Instead of working more, a study found employees simply spread their work out to ‘fill the extra time’
A new study found that on average, employees are working up to 24 hours in overtime each month due to an increasing prevalence of “desk time” culture.
A rising number of global companies are operating on “desk time” culture where employees feel they need to be seen at their desk working significantly beyond their contracted hours.
Three-quarters (76%) of Hong Kong employees clock in an extra 23 hours in the office, according to research by Maxis Global Benefits Network. Office workers in the US (74%) also clocked in an average of 23 hours in overtime.
Coming in close behind were France, where 80% of employees stayed an extra 22 hours in the office, and India, where a whopping 83% did an extra 21.
While a “desk time” culture may be seen as boosting productivity, the research indicates this could be an illusion and actually cost companies money as a result of increased illness and absenteeism.
A fifth (20%) of those expected to be seen at their desk say it is demotivating and 22% say it has a negative impact on their mental or physical health.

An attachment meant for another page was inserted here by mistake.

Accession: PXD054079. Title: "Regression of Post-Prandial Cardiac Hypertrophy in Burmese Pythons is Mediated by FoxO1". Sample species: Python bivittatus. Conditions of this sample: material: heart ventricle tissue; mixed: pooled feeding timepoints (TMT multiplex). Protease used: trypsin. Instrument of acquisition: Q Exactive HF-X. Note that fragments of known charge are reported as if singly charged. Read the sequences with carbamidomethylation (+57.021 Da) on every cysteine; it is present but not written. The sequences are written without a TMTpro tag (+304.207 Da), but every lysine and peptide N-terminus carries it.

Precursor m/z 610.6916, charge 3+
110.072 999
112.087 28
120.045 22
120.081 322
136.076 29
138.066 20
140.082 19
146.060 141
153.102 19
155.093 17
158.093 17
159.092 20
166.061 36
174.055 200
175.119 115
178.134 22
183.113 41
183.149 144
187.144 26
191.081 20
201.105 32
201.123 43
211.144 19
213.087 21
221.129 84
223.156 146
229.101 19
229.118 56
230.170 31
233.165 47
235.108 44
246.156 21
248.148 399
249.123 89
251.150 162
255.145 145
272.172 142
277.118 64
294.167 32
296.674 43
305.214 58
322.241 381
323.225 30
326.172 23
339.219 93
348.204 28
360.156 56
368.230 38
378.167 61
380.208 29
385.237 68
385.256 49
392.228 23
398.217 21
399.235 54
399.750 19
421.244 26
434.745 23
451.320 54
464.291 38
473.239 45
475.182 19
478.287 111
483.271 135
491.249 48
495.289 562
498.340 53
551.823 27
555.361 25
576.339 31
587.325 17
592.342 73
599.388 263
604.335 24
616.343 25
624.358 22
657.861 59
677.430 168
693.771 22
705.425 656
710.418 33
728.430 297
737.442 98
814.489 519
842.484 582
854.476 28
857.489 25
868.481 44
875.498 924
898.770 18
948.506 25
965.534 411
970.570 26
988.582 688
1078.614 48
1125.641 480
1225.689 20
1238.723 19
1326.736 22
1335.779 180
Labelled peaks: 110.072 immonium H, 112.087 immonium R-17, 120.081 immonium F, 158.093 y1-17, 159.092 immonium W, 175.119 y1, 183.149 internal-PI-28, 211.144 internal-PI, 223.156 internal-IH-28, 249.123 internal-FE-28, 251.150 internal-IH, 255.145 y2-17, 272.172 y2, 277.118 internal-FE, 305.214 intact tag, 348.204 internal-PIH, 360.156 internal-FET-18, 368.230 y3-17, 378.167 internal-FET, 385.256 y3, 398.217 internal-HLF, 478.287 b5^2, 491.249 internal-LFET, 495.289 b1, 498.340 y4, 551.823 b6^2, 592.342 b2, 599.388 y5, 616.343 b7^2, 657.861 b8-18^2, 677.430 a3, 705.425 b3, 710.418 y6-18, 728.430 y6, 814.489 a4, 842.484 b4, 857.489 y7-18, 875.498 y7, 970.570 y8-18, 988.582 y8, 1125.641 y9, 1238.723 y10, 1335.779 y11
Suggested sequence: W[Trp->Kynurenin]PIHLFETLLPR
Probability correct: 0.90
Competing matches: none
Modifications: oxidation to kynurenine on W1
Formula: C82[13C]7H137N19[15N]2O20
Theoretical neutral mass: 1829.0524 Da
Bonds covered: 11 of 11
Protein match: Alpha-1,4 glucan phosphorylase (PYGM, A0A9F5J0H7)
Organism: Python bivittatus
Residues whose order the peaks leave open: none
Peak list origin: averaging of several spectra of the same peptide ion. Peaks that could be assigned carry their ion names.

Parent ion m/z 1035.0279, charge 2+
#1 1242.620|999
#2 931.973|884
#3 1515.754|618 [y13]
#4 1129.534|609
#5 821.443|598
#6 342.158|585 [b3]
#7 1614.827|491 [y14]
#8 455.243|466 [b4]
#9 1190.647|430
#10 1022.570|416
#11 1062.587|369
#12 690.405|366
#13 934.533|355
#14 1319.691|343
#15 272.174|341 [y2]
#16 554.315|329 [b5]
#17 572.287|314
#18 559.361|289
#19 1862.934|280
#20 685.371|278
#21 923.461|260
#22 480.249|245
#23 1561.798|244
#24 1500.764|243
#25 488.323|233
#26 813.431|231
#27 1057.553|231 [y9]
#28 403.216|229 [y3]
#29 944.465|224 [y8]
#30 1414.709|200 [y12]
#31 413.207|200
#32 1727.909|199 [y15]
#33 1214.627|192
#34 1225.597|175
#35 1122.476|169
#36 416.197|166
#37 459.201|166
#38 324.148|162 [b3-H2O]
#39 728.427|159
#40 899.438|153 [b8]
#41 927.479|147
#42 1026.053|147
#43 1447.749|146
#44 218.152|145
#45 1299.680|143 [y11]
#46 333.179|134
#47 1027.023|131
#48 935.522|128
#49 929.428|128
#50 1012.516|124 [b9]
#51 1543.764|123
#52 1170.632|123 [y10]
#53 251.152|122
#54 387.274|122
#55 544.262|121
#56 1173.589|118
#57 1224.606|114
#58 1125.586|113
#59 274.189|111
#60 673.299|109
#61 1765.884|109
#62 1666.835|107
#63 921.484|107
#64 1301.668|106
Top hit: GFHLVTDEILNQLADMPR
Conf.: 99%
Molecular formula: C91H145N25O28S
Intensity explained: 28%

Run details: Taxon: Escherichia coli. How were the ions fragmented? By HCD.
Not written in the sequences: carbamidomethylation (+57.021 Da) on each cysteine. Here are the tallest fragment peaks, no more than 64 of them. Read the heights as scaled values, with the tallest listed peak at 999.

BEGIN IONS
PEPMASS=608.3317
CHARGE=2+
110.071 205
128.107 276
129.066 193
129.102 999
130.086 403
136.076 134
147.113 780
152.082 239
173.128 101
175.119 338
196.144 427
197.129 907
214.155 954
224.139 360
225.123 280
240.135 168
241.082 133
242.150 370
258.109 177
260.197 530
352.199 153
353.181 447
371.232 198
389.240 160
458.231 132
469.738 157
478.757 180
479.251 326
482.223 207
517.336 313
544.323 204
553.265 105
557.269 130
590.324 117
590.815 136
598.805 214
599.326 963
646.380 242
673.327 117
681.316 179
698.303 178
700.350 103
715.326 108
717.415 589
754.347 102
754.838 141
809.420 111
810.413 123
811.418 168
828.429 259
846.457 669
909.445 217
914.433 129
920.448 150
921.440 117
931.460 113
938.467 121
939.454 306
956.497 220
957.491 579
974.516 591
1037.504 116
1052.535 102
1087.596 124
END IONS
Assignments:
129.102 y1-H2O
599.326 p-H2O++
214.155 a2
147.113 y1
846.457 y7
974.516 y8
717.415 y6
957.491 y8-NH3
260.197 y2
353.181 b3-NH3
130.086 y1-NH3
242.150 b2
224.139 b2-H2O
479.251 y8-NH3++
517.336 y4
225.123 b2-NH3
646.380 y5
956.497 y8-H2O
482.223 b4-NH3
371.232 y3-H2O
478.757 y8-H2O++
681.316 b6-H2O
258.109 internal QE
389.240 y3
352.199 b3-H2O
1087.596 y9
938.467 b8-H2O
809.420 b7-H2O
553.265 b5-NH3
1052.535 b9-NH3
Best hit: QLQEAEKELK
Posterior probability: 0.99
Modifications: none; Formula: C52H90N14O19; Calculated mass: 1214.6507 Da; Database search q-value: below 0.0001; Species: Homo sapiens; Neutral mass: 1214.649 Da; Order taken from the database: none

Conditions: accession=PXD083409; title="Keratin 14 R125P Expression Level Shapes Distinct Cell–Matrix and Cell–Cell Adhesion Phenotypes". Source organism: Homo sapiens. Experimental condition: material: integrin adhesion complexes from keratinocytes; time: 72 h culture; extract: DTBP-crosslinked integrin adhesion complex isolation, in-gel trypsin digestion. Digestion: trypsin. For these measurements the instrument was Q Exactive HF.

And instead of clearing additional work during the extra hours, more than a quarter (29%) of employees say they simply spread out their workload to fill the extra time they are expected to be seen at their desk, generating no increase in productivity.
What’s worse, despite the potential negative impact of this culture, in some firms it has a direct impact on progression and management’s perception of someone’s ability. One in eight (12%) employees say that the primary outcome of the culture is that those who don’t work longer hours are penalised.
Long hours in the workplace contribute to some of the greatest anxieties felt by employees. When asked what their greatest source of stress is, one in three said “maintaining a work life balance”, something which is made more difficult when they are expected to have longer facetime in the workplace.
“All organisations should look to create a nurturing and supportive environment that encourages productivity,” said Dr. Leena Johns, Head of Health & Wellness at MAXIS Global Benefits Network. “It is important that managers distinguish between employees simply sitting at their desks and working harder. They need to measure real productivity and output.”
In Singapore, the Ministry of Manpower found that Singaporeans have been clocking in fewer and fewer hours since 2010. On average, most worked 9-hour days five times a week. However, there were industries which maintained 10-hour days per week. To read this story, click here: Are Singaporeans still overworked in 2018?